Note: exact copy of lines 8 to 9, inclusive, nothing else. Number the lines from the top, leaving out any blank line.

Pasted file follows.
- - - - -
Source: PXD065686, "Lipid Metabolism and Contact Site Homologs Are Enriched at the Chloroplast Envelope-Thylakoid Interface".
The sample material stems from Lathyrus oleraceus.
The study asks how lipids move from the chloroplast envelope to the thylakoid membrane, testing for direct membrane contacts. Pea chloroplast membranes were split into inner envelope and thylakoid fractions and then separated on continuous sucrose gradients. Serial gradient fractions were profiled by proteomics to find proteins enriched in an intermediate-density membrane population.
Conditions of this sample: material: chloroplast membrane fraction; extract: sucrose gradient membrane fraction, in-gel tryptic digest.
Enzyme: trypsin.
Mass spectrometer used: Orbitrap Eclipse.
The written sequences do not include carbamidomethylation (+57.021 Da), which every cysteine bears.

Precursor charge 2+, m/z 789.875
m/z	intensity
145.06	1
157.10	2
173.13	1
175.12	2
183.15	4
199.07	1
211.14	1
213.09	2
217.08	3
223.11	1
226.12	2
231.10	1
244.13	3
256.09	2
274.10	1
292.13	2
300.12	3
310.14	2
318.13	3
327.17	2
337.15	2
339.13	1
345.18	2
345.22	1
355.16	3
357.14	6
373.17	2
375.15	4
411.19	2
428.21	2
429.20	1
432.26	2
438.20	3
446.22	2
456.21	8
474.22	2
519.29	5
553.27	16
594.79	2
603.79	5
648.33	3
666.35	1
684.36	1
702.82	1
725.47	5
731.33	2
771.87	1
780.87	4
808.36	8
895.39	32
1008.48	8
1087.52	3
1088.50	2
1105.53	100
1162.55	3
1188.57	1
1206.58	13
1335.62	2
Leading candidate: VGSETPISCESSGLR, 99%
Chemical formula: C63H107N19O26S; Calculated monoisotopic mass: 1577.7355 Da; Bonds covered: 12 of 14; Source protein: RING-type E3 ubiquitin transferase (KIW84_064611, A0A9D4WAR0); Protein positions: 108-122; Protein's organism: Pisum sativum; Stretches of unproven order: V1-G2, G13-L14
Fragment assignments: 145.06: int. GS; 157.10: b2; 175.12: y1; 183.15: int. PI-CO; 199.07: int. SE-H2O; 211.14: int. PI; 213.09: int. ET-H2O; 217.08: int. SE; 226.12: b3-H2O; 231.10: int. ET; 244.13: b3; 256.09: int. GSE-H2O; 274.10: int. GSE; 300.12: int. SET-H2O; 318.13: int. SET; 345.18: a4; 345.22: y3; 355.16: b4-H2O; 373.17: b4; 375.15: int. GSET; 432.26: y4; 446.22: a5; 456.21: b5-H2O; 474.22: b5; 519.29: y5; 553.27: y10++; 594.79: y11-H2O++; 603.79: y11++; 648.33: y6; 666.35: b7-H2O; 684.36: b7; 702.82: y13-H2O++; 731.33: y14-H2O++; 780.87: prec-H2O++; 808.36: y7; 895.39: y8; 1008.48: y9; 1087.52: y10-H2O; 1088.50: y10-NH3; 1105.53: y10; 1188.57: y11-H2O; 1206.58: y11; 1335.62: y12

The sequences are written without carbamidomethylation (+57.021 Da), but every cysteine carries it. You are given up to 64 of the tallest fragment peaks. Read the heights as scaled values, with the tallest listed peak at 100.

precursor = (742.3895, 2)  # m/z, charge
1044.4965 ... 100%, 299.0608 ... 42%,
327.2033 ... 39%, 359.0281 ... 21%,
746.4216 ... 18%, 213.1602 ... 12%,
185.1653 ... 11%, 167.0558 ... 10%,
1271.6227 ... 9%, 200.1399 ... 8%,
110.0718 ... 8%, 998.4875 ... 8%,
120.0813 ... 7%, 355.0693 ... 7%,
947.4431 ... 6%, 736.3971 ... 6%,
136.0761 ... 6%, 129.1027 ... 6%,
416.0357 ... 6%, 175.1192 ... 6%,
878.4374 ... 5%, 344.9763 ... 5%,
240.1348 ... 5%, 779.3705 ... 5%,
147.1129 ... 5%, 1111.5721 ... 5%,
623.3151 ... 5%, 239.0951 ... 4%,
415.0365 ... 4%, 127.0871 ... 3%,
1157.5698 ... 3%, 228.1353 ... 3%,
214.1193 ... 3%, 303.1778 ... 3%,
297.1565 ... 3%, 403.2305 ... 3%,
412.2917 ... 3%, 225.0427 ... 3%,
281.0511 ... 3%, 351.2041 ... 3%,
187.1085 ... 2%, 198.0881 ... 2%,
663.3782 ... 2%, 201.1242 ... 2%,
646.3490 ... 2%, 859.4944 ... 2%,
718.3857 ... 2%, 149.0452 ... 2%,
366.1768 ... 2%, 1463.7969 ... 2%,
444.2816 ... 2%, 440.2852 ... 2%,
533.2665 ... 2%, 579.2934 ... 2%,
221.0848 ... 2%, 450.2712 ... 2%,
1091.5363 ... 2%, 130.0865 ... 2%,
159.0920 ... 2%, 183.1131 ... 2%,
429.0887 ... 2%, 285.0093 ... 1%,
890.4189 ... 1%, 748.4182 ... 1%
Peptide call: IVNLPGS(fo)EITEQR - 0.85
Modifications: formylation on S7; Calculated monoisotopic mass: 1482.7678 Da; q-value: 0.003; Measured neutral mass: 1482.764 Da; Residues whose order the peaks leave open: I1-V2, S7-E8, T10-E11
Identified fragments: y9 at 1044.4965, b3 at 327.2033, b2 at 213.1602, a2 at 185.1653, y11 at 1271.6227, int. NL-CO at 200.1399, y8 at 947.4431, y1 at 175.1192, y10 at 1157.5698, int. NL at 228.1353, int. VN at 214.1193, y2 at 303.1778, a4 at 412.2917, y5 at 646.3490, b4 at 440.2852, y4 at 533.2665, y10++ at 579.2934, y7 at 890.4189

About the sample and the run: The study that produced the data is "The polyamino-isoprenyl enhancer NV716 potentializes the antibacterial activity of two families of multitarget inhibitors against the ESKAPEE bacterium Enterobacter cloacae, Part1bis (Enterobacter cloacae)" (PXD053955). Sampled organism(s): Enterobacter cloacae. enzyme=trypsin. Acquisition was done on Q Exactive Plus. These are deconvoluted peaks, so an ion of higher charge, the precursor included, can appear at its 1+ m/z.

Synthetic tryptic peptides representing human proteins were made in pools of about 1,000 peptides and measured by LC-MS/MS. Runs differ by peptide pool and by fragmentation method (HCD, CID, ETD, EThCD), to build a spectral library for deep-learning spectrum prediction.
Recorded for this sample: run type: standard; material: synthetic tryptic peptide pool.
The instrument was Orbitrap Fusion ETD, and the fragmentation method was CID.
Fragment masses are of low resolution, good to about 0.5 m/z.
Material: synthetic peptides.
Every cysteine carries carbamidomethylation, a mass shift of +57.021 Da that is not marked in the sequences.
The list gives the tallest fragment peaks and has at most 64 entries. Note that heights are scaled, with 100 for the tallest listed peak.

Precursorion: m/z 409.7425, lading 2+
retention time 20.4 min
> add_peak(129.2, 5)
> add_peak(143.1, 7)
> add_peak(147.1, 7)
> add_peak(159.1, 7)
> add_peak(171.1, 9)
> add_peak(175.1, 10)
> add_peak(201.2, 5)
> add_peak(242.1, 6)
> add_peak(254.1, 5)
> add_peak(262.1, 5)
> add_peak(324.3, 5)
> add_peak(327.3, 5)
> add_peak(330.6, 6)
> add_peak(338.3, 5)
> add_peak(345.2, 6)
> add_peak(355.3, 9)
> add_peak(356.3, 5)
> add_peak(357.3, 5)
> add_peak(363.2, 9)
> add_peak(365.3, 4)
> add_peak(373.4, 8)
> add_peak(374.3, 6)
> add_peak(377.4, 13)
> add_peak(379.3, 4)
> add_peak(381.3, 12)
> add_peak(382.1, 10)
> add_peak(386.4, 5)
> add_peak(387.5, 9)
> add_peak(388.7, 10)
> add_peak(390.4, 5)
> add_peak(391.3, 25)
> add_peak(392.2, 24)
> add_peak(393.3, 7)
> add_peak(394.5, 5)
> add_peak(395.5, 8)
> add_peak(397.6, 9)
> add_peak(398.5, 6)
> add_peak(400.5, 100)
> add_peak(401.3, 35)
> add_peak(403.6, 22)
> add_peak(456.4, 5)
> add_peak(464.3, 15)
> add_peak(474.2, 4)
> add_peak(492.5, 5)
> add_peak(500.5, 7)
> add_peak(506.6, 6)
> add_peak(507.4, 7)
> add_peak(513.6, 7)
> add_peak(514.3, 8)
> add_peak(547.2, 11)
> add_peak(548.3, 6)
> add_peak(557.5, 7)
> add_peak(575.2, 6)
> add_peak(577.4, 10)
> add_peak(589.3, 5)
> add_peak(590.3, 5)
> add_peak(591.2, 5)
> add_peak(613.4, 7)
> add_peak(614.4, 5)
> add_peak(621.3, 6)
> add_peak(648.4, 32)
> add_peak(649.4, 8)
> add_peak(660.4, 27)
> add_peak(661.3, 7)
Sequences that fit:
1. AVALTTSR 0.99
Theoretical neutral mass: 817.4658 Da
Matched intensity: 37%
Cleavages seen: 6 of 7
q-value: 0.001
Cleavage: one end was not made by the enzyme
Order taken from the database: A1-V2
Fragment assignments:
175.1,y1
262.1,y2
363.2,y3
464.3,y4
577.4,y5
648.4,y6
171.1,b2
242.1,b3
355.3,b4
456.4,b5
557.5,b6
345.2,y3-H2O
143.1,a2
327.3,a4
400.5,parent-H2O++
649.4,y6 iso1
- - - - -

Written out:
Precursor charge 2+, m/z 789.875
m/z	intensity